Global Crossing gets boost from IP traffic

Listen to this article

00:00
00:00

Global Crossing, the New Jersey-based telecommunications group, continued its financial recovery in the fourth quarter, boosted by the strong growth of corporate and carrier IP (Internet protocol) traffic which grew by 196 per cent last year.

The company was forced into Chapter 11 bankruptcy protection in January 2002 and several executives were sued by investors alleging financial fraud. It emerged from Chapter 11 in December 2003.

Since then a new management team led by John Legere, chief executive, has worked to return the company to profitability focusing on global enterprises, carrier data and indirect channel customers.

“We delivered on two key financial goals – by having generated positive adjusted EBITDA (earnings before interest tax depreciation and amortisation) in the third and fourth quarters and positive cash in the fourth quarter - in addition to completing the acquisition of Fibernet, announcing the pending acquisition of Impsat, and driving significant growth in our core business segment, which resulted in improved profitability,” said Mr Legere.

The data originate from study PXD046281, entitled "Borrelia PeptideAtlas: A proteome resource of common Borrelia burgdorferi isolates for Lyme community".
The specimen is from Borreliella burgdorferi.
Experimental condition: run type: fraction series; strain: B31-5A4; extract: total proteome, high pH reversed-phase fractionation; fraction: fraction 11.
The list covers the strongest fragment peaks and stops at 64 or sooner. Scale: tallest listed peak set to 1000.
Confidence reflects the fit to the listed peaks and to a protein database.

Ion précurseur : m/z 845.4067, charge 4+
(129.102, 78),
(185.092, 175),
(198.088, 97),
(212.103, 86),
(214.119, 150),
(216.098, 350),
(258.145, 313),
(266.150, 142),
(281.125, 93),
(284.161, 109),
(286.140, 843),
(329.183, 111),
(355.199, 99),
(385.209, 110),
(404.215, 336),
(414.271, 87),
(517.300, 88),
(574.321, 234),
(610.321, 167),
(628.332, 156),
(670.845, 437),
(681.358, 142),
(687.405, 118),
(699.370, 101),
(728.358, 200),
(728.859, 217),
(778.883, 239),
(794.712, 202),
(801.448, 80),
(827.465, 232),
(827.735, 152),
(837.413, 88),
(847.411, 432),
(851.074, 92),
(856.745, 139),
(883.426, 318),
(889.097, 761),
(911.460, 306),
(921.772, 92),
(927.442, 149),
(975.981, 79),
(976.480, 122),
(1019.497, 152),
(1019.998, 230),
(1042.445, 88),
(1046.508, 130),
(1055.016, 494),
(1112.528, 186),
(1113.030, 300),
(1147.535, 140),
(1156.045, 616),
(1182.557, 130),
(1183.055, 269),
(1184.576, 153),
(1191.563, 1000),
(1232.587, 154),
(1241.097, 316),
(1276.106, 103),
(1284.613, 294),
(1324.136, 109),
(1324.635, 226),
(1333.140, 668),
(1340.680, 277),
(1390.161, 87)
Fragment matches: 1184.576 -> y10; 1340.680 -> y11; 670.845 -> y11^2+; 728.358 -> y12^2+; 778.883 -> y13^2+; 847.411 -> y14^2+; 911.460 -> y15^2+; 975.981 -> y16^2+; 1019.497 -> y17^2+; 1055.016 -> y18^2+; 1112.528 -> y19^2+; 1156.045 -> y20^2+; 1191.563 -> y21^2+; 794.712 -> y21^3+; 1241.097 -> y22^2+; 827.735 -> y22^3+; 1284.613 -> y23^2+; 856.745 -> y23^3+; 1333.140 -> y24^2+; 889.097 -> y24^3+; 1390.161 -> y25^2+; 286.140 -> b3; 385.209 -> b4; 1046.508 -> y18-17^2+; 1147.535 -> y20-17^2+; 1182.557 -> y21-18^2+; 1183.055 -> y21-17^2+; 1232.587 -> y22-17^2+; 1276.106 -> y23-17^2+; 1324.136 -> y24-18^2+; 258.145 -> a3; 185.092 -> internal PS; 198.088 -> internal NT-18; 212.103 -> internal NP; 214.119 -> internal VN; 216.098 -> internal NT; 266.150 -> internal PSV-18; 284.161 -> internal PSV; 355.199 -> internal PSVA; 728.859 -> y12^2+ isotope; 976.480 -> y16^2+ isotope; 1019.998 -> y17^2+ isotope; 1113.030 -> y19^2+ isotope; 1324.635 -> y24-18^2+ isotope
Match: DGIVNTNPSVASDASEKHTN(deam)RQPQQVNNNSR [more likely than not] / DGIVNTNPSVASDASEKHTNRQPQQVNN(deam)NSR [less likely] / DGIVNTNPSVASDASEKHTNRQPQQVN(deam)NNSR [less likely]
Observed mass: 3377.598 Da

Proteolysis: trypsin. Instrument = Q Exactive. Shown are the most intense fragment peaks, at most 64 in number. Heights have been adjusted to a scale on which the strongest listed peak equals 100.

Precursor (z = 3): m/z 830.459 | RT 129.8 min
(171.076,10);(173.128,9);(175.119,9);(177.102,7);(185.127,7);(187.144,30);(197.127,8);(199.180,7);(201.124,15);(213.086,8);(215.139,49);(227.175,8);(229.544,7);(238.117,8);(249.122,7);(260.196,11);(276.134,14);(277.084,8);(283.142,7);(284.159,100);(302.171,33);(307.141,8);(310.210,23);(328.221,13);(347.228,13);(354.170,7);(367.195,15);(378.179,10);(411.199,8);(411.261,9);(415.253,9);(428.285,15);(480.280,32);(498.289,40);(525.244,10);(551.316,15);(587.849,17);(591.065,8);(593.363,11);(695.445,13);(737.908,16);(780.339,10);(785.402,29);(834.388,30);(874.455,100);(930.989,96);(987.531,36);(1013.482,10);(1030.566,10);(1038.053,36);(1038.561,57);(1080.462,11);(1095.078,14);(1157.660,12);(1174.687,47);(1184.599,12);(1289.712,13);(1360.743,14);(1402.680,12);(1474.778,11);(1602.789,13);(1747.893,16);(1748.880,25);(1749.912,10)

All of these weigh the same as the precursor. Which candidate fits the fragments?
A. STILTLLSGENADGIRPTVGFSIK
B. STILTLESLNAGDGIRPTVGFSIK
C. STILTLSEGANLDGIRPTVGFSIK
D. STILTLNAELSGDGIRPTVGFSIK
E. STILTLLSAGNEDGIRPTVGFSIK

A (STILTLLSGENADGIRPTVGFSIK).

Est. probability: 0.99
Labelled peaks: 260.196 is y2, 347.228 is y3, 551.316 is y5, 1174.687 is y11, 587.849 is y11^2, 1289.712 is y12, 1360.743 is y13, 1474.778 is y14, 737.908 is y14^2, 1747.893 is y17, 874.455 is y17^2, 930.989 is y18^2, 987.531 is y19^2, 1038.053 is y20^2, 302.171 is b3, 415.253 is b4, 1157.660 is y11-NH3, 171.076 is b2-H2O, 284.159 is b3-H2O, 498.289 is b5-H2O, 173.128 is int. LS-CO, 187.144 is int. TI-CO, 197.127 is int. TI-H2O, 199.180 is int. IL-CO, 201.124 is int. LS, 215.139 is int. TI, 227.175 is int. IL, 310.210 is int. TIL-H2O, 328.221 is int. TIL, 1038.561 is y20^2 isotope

Global Crossing this spring completed its acquisition of Impsat which provides private telecommunications, internet and information technology services to corporate and government clients in Latin America.

The company reported a fourth-quarter loss of $90m, compared with a loss of $80m a year ago, mainly due to an increase in provision for income taxes, but said it generated $18m in cash. Adjusted EBITDA, excluding non-cash stock compensation, was a loss of $25m for the year, a 61 per cent year-over-year improvement.

Consolidated revenue increased by 6 per cent to $488m from $462m in the year-ago period, while full year consolidated revenue grew to $1.87bn and adjusted gross margins expanded by 200 basis points to 40 per cent of revenue.

For 2007, the company said it expected revenue of between $2.17bn and $2.25bn and adjusted earnings before interest, taxes, depreciation and amortisation (EBITDA), less non-cash stock compensation, of between $200m and $225m.

Copyright The Financial Times Limited 2017. All rights reserved. You may share using our article tools. Please don't copy articles from FT.com and redistribute by email or post to the web.